DNA tests for varroa resistance traits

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Fusion_power 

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A few of you may recall that a researcher (Geoff Williams) tested my bees for varroa November 2nd, 2019. Here is the text from that set of samples.

"Geoff Williams with Auburn University came out today and collected bee and mite samples from 8 of my colonies at one apiary location. I have only taken mite counts from one or two colonies over the years so today was rather eye opening. Criteria was that each colony sampled had to be at least 2 years old, not treated, not manipulated to reduce mites. I had 8 colonies that met these criteria. i have not treated since the winter of 2004/2005. I routinely split very strong colonies in spring to prevent swarming so these colonies represent the 8 that were not split. I do not manipulate my bees to reduce mite counts by for example cutting out drone brood. We found plenty of hive beetles in all colonies. We found drones in 4 out of the 8 colonies with 2 colonies having most of the drones. Samples were taken as 500 bees for DNA extraction, 300 bees were used for an alcohol wash.

#1 - 29 mites, 9.7%, Buckfast daughter
#2 - 12 mites, 4.0%
#3 - 8 mites, 2.7%
#4 - 2 mites, 0.7%
#5 - 4 mites, 1.4%
#6 - 17 mites, 5.7%
#7 - 23 mites, 7.7%
#8 - 35 mites, 11.7%, queen raised this year, colony had problems last year but made it through winter.

#8 showed stress from mites which was mostly shown by a low overall population. #1 was deliberately included as a check. She is a Buckfast daughter mated to mite resistant drones. If you read carefully through the percentages, half of these colonies could be considered resistant to highly resistant. Sample size is obviously small so don't read too much into it.

The 500 bee sample will be sent to Switzerland for further tests. "

Last night, I received a follow-up email. Summarized, they did not find evidence of known genetic markers for varroa tolerance, but they did find my bees have a high level of a mutation in "Iroquois Hombox Factor" which affects bristle development. What is unique is that they did not find this mutation in any of the other samples sequenced. I could speculate this mutation is associated with acarine tolerance or it might be the reason my bees survive varroa without treatments. Time will tell.

For historic background, I have not treated my bees for varroa since 2005. I raise queens from the best honey producers and the colonies that have low to very low varroa counts. A significant factor is that I live in a relatively isolated area.
 

Boston Bees 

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A few of you may recall that a researcher (Geoff Williams) tested my bees for varroa November 2nd, 2019. Here is the text from that set of samples.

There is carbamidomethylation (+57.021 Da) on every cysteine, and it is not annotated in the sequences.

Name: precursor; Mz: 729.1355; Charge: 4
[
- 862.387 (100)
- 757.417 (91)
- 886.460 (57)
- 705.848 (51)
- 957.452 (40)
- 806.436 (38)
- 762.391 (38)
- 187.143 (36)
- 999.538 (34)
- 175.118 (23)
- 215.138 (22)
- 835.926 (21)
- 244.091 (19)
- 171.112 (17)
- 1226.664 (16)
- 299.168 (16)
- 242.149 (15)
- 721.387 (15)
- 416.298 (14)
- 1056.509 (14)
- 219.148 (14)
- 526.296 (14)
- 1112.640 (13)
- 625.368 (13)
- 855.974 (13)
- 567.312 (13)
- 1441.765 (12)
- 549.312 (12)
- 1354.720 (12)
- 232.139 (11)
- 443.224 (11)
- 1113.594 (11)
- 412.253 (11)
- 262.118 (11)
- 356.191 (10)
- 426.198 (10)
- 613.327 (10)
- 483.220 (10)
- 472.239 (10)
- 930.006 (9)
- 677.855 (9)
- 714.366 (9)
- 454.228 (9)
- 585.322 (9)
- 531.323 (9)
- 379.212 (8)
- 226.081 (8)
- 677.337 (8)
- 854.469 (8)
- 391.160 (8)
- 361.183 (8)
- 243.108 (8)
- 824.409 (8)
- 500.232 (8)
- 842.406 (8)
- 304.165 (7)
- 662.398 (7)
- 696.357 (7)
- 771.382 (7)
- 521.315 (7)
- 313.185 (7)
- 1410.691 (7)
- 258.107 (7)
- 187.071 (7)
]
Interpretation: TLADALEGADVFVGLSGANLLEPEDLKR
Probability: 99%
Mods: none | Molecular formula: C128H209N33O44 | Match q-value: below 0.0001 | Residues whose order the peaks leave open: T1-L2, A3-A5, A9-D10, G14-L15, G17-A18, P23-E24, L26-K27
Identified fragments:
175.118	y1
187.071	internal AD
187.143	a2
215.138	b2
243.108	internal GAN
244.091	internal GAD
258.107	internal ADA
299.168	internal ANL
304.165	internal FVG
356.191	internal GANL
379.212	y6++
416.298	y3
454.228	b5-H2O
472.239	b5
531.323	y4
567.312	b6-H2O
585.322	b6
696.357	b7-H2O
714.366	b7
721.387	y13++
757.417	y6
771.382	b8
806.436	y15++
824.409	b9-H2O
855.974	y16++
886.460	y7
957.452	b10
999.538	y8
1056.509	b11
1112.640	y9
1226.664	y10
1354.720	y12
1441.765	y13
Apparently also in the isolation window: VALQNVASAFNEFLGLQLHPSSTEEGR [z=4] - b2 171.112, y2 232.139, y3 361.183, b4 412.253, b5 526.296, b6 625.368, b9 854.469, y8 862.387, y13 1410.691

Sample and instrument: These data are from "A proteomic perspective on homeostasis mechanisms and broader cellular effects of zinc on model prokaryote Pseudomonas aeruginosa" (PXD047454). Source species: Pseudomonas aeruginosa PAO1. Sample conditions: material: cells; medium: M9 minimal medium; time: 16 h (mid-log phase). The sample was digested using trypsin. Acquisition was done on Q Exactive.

"Geoff Williams with Auburn University came out today and collected bee and mite samples from 8 of my colonies at one apiary location. I have only taken mite counts from one or two colonies over the years so today was rather eye opening. Criteria was that each colony sampled had to be at least 2 years old, not treated, not manipulated to reduce mites. I had 8 colonies that met these criteria. i have not treated since the winter of 2004/2005. I routinely split very strong colonies in spring to prevent swarming so these colonies represent the 8 that were not split. I do not manipulate my bees to reduce mite counts by for example cutting out drone brood. We found plenty of hive beetles in all colonies. We found drones in 4 out of the 8 colonies with 2 colonies having most of the drones. Samples were taken as 500 bees for DNA extraction, 300 bees were used for an alcohol wash.

#1 - 29 mites, 9.7%, Buckfast daughter
#2 - 12 mites, 4.0%
#3 - 8 mites, 2.7%
#4 - 2 mites, 0.7%
#5 - 4 mites, 1.4%
#6 - 17 mites, 5.7%
#7 - 23 mites, 7.7%
#8 - 35 mites, 11.7%, queen raised this year, colony had problems last year but made it through winter.

#8 showed stress from mites which was mostly shown by a low overall population. #1 was deliberately included as a check. She is a Buckfast daughter mated to mite resistant drones. If you read carefully through the percentages, half of these colonies could be considered resistant to highly resistant. Sample size is obviously small so don't read too much into it.

The 500 bee sample will be sent to Switzerland for further tests. "

Last night, I received a follow-up email. Summarized, they did not find evidence of known genetic markers for varroa tolerance, but they did find my bees have a high level of a mutation in "Iroquois Hombox Factor" which affects bristle development. What is unique is that they did not find this mutation in any of the other samples sequenced. I could speculate this mutation is associated with acarine tolerance or it might be the reason my bees survive varroa without treatments. Time will tell.